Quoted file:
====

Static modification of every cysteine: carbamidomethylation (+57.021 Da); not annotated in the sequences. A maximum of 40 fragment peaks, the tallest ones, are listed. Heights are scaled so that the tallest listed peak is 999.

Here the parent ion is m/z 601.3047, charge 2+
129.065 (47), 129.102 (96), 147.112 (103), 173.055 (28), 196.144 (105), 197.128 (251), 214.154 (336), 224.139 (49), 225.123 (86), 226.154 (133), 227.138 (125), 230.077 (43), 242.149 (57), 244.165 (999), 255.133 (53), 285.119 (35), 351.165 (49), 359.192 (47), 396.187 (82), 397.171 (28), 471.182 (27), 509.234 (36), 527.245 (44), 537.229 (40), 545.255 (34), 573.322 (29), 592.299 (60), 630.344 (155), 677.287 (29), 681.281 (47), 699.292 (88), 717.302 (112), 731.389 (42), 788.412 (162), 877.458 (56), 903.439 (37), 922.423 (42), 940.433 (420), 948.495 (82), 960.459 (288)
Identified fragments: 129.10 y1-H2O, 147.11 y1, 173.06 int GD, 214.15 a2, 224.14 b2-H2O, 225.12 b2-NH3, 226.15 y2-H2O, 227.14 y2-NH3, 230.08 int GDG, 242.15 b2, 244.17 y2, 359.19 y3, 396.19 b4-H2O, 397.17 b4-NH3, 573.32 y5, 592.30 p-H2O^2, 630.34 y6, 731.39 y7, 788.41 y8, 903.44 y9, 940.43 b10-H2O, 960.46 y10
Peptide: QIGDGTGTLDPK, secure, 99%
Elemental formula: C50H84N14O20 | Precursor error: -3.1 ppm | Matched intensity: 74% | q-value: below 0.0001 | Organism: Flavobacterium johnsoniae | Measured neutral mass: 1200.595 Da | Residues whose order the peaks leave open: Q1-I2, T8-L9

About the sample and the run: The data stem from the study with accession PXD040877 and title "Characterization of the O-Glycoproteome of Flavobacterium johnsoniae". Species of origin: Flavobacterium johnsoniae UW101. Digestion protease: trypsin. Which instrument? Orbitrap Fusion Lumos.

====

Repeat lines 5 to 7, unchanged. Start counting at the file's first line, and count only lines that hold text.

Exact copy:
Peptide: QIGDGTGTLDPK, secure, 99%
Elemental formula: C50H84N14O20 | Precursor error: -3.1 ppm | Matched intensity: 74% | q-value: below 0.0001 | Organism: Flavobacterium johnsoniae | Measured neutral mass: 1200.595 Da | Residues whose order the peaks leave open: Q1-I2, T8-L9

About the sample and the run: The data stem from the study with accession PXD040877 and title "Characterization of the O-Glycoproteome of Flavobacterium johnsoniae". Species of origin: Flavobacterium johnsoniae UW101. Digestion protease: trypsin. Which instrument? Orbitrap Fusion Lumos.